The women in the Maurer family did not choose to become saloon keepers. It was forced upon them when their husbands committed suicide or were sent to prison.
Elizabeth Maurer’s husband, Louis, was a German immigrant like her. In 1909, his saloon was a Gluek’s-connected establishment on Washington Avenue North in Minneapolis, a commercial stretch packed with factories, railroad warehouses, and the thousands of workers that staffed them. When the steam whistles blew at the end of the shifts, men streamed out into the streets, and then into the bars.
Maurer’s Saloon was one of 86 bars in Minneapolis affiliated with Gluek’s at the time. Louis managed the place well, with the help of his sons, Frederic August “Fritz” and Charles, and his wife, Elizabeth. The saloon business made him a moderately wealthy man and, in addition to the bar, he owned a home in South Minneapolis and a vacation cottage in Medicine Lake. It was at that lakeside cottage on June 25, 1909, that Louis placed a shotgun to his head and pulled the trigger. Elizabeth, Fritz, and Charles were in the next room.
June 25 marked exactly two years since Louis had suffered a severe stroke. His doctor had assured him in the days following that in two years he’d be completely recovered. While Louis had come a long way in the two years since, he was still severely weakened and didn’t feel like he had much chance of recovering further. He was reported to be “partially demented” and “temporarily insane” at the time of death.
Shortly after Louis’ death, Elizabeth went down to city hall to apply for a liquor license. There were few women saloon keepers in the city, and all of them worked alongside their husbands. For whatever reason, the city councilmen, split between wets and drys, made an exception for Elizabeth. Their decision made her the only woman to own and operate a saloon in the city for at least two years.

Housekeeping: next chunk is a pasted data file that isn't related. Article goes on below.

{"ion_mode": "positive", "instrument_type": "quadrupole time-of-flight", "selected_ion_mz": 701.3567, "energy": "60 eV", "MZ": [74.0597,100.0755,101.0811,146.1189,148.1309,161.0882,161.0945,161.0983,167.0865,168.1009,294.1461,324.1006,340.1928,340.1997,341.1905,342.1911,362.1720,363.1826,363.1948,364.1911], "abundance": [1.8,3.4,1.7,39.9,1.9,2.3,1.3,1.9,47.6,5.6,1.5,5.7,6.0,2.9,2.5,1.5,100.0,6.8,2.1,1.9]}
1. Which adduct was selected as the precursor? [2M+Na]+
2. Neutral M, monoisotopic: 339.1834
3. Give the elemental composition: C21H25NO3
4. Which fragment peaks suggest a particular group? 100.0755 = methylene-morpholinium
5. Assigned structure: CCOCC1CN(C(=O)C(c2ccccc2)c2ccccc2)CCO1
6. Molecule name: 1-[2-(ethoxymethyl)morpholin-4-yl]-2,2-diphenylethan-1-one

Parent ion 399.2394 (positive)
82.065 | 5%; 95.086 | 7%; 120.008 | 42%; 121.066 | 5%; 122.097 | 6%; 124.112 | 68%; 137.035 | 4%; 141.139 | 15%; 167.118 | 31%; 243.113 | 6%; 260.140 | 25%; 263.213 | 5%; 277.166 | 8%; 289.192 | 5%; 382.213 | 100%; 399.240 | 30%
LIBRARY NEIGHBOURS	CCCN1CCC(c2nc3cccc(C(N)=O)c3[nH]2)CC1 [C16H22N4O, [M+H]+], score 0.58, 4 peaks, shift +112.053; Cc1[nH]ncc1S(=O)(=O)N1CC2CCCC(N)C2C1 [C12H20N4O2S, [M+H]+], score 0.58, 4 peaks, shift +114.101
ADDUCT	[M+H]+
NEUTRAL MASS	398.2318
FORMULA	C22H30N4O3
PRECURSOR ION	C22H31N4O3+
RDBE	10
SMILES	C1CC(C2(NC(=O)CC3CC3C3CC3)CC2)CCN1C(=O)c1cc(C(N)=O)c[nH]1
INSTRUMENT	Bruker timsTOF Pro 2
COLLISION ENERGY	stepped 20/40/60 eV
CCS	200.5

In 1912, she turned the license over to Fritz. It’s not clear if Elizabeth had intended to run the bar for the long term, or if she was always looking for an opportunity to turn it over to Fritz, but the 23-year-old proved to be a natural frontman for the family business. After the transfer was approved by the city council, they faintly praised Elizabeth as the last and only woman saloon keeper in Minneapolis. “Mrs. Maurer will probably be the last woman to enter the liquor business in the city,” the paper reported. For years to come, that was true.
Fritz was charming, outgoing, and well-connected in the neighborhood. Eventually, he became an alderman on the city council and stayed closely connected to the liquor trade while serving—a little too close, in fact. In 1929, Fritz was swept up in an anti-corruption effort that also involved a number of his fellow aldermen. He was arrested for accepting a $1,000 bribe from one of his colleagues on the city council in exchange for clearing licensure for a northside club called the Stables. Fritz went to prison on a 10-year sentence and ended up serving through the mid-1930s.
His wife, Mabel, would run the store while he was away, it was reported. And so, for the second time in two decades, a Maurer woman was in charge at 507 Washington Avenue North.